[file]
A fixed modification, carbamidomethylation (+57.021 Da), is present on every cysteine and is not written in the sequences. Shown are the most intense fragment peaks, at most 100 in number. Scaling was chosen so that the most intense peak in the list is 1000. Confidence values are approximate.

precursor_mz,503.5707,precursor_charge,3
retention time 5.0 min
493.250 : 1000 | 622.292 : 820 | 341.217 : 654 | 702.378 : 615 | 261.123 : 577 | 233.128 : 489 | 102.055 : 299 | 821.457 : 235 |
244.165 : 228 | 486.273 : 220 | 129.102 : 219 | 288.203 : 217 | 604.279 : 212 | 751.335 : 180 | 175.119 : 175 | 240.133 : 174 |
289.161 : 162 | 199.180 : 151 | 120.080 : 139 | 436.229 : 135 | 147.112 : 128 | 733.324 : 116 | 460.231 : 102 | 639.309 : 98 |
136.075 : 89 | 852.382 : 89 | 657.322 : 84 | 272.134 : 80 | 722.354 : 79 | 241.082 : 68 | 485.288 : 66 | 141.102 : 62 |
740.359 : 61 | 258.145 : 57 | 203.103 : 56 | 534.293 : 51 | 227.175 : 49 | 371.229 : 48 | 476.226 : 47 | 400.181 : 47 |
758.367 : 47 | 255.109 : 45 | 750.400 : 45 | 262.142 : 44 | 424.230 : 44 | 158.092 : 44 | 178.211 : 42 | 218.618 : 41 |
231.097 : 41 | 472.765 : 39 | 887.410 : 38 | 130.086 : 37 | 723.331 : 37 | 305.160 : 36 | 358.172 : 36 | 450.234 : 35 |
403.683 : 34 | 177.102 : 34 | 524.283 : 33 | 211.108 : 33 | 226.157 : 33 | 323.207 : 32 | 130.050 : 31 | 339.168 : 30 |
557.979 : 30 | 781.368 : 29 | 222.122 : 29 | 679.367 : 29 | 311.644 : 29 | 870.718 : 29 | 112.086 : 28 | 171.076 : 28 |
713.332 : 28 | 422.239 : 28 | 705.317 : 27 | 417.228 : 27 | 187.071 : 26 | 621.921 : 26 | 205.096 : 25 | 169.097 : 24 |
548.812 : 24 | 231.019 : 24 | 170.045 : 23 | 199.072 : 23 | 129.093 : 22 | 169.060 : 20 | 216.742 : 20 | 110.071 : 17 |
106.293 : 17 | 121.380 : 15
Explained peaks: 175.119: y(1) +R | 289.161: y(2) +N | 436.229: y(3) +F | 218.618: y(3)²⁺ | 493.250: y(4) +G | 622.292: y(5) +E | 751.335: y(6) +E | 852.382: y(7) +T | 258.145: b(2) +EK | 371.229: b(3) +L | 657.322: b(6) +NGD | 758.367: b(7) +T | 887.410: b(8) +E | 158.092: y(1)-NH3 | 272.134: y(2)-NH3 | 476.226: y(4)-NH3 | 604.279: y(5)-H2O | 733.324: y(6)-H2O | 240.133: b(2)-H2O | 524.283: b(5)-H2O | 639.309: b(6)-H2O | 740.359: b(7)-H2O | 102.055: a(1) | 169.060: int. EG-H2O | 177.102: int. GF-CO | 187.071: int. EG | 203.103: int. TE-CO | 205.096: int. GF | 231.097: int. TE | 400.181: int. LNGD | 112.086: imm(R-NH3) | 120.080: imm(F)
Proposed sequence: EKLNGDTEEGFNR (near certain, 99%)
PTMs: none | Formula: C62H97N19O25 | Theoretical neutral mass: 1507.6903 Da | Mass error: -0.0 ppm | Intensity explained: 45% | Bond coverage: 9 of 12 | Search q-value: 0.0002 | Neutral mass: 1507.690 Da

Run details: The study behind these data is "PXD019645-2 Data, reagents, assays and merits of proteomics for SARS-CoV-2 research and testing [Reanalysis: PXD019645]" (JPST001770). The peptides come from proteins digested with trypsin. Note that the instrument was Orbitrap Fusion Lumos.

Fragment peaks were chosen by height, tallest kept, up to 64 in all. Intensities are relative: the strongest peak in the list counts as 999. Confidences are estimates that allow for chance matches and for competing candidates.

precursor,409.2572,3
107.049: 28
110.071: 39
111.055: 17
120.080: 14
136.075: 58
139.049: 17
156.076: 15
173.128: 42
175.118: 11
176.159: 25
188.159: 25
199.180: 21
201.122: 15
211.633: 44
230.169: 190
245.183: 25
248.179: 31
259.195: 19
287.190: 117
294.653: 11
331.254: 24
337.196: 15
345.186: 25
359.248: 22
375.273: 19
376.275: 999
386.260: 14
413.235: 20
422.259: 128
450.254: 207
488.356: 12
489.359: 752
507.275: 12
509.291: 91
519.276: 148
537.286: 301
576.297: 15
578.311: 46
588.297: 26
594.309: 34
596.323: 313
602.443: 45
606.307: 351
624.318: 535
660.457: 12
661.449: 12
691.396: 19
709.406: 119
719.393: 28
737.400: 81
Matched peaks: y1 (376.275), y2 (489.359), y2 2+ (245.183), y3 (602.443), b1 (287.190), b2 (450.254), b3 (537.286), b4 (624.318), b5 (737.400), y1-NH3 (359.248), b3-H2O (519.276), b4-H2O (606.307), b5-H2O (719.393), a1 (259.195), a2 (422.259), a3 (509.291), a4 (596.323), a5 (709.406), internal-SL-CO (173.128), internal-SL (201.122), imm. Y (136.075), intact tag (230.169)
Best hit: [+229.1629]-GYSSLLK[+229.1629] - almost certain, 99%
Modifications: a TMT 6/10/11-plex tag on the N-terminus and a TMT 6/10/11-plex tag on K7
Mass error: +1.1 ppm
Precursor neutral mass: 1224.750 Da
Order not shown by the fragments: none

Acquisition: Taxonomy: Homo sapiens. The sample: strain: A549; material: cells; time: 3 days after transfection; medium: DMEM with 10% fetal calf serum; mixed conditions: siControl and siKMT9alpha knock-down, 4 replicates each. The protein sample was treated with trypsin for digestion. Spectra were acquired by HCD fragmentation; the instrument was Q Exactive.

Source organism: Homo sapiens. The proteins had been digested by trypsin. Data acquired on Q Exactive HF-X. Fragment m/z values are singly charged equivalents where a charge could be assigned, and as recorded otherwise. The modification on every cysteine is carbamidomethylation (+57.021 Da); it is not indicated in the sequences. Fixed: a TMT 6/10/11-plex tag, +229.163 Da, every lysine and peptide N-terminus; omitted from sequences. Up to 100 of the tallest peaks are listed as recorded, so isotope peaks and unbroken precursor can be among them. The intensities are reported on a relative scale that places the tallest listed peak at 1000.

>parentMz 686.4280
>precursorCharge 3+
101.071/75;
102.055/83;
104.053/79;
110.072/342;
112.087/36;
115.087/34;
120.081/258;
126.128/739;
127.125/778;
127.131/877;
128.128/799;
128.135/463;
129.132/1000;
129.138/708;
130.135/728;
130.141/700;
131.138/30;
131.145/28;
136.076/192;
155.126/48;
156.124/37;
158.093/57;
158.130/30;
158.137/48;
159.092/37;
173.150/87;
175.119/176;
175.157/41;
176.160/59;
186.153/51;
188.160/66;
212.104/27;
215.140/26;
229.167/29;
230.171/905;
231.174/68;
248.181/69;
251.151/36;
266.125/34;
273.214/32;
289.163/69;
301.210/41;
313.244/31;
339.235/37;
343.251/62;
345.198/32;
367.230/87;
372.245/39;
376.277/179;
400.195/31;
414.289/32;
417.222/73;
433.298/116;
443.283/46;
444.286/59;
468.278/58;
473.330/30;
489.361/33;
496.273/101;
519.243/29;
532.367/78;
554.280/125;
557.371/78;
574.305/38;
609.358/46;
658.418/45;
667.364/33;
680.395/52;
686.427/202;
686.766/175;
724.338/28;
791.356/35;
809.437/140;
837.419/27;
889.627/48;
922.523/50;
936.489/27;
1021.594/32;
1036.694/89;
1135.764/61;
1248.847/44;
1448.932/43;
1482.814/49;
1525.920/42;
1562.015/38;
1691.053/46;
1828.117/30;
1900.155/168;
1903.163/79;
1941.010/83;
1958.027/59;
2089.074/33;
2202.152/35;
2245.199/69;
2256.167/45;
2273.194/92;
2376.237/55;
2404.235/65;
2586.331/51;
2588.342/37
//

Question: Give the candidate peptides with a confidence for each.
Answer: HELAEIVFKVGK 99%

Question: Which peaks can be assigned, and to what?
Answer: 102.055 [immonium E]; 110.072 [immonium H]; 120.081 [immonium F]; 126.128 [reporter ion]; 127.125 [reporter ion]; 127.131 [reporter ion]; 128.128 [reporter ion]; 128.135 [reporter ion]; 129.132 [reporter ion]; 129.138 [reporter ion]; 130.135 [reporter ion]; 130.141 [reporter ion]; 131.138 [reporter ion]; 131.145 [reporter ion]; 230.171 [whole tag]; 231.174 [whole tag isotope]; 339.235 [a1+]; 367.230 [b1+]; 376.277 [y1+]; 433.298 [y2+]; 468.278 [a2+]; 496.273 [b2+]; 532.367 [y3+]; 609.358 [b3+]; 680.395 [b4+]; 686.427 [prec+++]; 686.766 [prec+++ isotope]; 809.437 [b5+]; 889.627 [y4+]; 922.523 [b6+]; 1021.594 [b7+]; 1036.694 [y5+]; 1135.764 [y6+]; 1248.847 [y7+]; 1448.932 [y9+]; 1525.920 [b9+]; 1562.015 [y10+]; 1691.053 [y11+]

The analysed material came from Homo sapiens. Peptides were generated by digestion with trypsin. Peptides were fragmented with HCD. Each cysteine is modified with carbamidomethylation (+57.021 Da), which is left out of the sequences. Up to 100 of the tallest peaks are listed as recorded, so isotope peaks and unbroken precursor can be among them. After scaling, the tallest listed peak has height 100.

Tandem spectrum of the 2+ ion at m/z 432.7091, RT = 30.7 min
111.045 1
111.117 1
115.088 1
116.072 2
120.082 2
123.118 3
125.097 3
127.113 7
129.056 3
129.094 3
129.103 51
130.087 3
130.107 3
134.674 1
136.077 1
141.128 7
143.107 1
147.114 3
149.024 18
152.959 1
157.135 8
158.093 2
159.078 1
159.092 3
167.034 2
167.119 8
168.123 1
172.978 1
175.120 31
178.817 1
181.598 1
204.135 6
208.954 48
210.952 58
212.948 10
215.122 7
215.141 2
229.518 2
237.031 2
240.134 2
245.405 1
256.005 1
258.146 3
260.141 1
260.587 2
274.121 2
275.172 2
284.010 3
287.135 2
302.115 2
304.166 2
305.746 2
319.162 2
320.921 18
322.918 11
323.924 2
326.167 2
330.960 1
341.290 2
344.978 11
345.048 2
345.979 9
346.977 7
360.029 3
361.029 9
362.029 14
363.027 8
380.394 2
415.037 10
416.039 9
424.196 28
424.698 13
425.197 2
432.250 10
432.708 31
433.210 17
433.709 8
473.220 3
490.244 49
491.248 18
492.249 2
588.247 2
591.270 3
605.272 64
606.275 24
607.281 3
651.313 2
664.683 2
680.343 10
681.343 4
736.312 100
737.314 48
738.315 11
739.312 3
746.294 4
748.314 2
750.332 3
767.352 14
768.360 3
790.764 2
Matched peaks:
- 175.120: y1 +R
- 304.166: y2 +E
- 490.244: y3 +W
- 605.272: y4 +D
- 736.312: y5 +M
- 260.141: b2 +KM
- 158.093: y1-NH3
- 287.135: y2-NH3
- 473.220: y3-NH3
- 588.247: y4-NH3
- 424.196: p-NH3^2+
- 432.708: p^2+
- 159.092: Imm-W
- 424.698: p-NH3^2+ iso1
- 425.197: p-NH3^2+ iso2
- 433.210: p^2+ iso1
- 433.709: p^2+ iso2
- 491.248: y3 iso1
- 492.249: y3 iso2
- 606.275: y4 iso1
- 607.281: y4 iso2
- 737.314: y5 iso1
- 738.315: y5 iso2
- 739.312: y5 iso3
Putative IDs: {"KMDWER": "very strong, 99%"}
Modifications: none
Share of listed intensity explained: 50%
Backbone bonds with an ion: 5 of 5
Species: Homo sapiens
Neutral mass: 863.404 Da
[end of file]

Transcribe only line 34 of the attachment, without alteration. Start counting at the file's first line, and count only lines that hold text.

201.122: 15